Quick Change Artist

Laura_Felton_Feature_I by Lisa Stasiulewicz
Unlike many designers, Lauren Felton likes people to impose their creative visions on her work.
In what she calls a "populist theory of self-invention," Lauren encourages the wearers of her clothes to reinvent each style by turning a cutout into an armhole or wrapping it around to form an asymmetrical neckline. "[The changeability] is not meant to be a gimmick," 27-year-old Felton says, "but comes more from my personality. I always tend to put my own twist on things."
Starting with an integral shape and then building on it, Lauren designs from an emotional place—too personal to even talk about—but dismisses inspiration as just part of the process. "It doesn't matter what my inspiration is, because it's only relevant to me," she says. The resulting intricate draping and sculptural shapes are meant to draw people in and create a sense of surprise. "The clothes really need to be seen up close," she says. "You can't see the details or the shapes, really, from far away."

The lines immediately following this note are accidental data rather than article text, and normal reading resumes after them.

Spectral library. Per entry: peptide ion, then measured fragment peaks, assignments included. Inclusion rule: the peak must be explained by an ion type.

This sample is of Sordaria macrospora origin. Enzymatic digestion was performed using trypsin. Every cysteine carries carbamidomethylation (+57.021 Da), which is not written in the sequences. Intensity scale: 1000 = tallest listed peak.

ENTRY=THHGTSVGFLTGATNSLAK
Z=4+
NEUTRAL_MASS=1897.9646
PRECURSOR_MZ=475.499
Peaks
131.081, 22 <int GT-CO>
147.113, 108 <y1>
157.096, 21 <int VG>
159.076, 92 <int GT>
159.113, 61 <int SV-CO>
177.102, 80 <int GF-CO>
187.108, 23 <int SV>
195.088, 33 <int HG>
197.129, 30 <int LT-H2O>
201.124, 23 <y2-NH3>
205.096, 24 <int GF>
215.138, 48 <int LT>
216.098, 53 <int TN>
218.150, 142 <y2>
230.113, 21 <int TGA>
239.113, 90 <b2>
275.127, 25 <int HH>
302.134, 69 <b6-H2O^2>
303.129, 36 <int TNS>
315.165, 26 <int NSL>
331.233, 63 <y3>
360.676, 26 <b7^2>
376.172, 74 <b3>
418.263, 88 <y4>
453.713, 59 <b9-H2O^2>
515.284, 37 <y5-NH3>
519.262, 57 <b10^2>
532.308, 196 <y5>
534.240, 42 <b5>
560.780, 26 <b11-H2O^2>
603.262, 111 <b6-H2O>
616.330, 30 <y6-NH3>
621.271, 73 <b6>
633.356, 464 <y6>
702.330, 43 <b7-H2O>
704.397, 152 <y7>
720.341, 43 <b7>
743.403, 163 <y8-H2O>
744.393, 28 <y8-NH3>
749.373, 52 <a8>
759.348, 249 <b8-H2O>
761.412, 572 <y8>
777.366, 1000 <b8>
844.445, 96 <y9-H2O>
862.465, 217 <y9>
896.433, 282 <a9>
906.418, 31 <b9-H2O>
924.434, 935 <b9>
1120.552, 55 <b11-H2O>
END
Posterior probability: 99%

A Florida native who originally studied painting, Lauren got her start in fashion working for Maria Cornejo of Zero fame, buying time while she fleshed out ideas for her own collection. She first showed her line in the Spring 2004 GenArt Fresh Faces show and has since produced five collections as well as uniforms for the staff at the SoHo Grand Hotel and the Tribeca Grand Hotel, a collaboration that seems unlikely on the surface given her emphasis on individuality. But the designer gets the attraction. "I really like the idea of a uniform [that has the] ability to be personalized by wearing it different ways," she said. "It can adapt to how you’re feeling."
Lauren Felton is availabe at Eva in New York and at Des Kohan in Los Angeles.
For designer Lauren Felton, the questions of gimmicks and inspiration aren't nearly as interesting as the idea of self-invention.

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